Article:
Achilles, "the best of all the Greeks," is strong, swift, and beautiful, irresistible to all who meet him. Patroclus is an awkward young prince, exiled from his homeland after an act of shocking violence. Brought together by chance, they forge an inseparable bond.

They are trained by the centaur Chiron in the arts of war and medicine, but when word comes that Helen of Sparta has been kidnapped, all the heroes of Greece are called upon to lay siege to Troy in her name. Seduced by the promise of a glorious destiny, Achilles joins their cause, and torn between love and fear for his friend, Patroclus follows. Little do they know that the cruel Fates will test them both as never before and demand a terrible sacrifice. (Publisher’s description)


O’Brien, Tim. In the Lake of the Woods.
Grades 10-12. Recommended by Mr. Kelley, English teacher. 

Everything in John Wade’s life seems as though it’s been filtered through a funhouse mirror. His father was an abusive alcoholic who appeared to everyone else to be a wonderful guy. His mother survives through denial and justification. John performs magic tricks throughout his childhood, controlling and performing. He goes to Vietnam where the events are covered up, half-real, and like everything else, a contorted magic trick for the viewing public. The war, like his father, like his childhood and pretty much everything, is arranged to appear to the world to be something different. After the war, John goes into politics where yet again everything is choreographed to alter reality. John Wade spends his life manipulating and covering up. Look around you - he’s not the only one.


Robinson, Kim Stanley. The Ministry for the Future.
Grade 10-12; Recommended by your librarian.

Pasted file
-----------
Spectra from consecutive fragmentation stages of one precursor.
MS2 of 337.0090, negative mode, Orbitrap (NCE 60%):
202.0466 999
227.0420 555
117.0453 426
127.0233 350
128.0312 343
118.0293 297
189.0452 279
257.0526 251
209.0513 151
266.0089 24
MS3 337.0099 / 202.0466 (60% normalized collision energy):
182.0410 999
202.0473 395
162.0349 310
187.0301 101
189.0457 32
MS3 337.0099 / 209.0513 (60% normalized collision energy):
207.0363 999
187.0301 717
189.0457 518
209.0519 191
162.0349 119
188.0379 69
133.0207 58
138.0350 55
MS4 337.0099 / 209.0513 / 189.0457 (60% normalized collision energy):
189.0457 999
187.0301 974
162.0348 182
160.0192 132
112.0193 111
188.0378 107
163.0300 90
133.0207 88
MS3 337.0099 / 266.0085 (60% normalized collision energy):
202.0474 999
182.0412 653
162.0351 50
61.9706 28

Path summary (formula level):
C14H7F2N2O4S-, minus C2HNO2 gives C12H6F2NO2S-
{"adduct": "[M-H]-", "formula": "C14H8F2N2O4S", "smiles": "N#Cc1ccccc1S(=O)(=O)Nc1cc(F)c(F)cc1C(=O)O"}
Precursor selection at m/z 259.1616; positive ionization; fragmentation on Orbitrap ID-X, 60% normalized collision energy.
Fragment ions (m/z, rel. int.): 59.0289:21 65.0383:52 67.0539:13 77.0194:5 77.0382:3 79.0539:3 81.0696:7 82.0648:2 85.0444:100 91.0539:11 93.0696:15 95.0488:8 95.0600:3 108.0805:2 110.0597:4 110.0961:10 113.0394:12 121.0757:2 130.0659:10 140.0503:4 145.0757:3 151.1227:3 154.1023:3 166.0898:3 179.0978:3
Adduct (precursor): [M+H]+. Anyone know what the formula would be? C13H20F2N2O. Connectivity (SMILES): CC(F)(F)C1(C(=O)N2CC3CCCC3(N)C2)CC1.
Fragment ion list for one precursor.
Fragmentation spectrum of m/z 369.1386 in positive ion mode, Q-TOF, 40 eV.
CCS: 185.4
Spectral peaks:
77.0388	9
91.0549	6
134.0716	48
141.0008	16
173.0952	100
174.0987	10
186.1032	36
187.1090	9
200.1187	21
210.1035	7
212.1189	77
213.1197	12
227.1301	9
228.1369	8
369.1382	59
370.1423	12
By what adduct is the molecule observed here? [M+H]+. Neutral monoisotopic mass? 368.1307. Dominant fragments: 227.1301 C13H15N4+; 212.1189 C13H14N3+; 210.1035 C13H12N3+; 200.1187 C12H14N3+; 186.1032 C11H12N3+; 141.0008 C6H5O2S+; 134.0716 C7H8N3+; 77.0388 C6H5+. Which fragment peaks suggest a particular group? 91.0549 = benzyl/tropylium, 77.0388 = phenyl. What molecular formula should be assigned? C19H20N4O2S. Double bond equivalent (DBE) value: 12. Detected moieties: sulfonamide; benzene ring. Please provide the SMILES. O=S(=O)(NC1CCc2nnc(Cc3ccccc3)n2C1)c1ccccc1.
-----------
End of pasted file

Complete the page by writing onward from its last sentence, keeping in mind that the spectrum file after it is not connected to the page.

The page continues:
​​Established in 2025, the purpose of the new organization was simple: To advocate for the world's future generations and to protect all living creatures, present and future. It soon became known as the Ministry for the Future, and this is its story.

Told entirely through fictional eye-witness accounts, The Ministry for the Future is a masterpiece of the imagination, the story of how climate change will affect us all over the decades to come. Its setting is not a desolate, post-apocalyptic world, but a future that is almost upon us—and in which we might just overcome the extraordinary challenges we face. (Publisher’s description)


Shakespeare, William. Macbeth.
Grades 10-12. Recommended by Mr. Kelley, English teacher. 

One night on the heath, the brave and respected general Macbeth encounters three witches who foretell that he will become king of Scotland. At first skeptical, he’s urged on by the ruthless, single-minded ambitions of Lady Macbeth, who suffers none of her husband’s doubt. But seeing the prophecy through to the bloody end leads them both spiraling into paranoia, tyranny, madness, and murder.

This shocking tragedy - a violent caution to those seeking power for its own sake - is, to this day, one of Shakespeare’s most popular and influential masterpieces. 


Van Pelt, Shelby. Remarkably Bright Creatures.
Grades 9-12. Recommended by Ms. Collins, English teacher. 

After Tova Sullivan's husband died, she began working the night shift at the Sowell Bay Aquarium. Her eighteen-year-old son, Erik, mysteriously vanished on a boat in Puget Sound over thirty years ago. Tova becomes acquainted with curmudgeonly Marcellus, a giant Pacific octopus living at the aquarium. Marcellus knows more than anyone can imagine but wouldn't dream of lifting one of his eight arms for his human captors--until he forms a remarkable friendship with Tova.Ever the detective, Marcellus deduces what happened the night Tova's son disappeared. And now Marcellus must use every trick his old invertebrate body can muster to unearth the truth for her before it's too late.


Zuzak, Marcus. The Book Thief.
Grades 9-12. Recommended by Mr. Benson, History teacher. 

It is 1939 in Nazi Germany. By her brother's graveside, Liesel's life is changed when she picks up a single object, partially hidden in the snow. It is The Gravedigger's Handbook, left behind there by accident, and it is her first act of book thievery. So begins a love affair with books and words, as Liesel, with the help of her accordion-playing foster father, learns to read. Soon she is stealing books from Nazi book-burnings, the mayor's wife's library, wherever there are books to be found.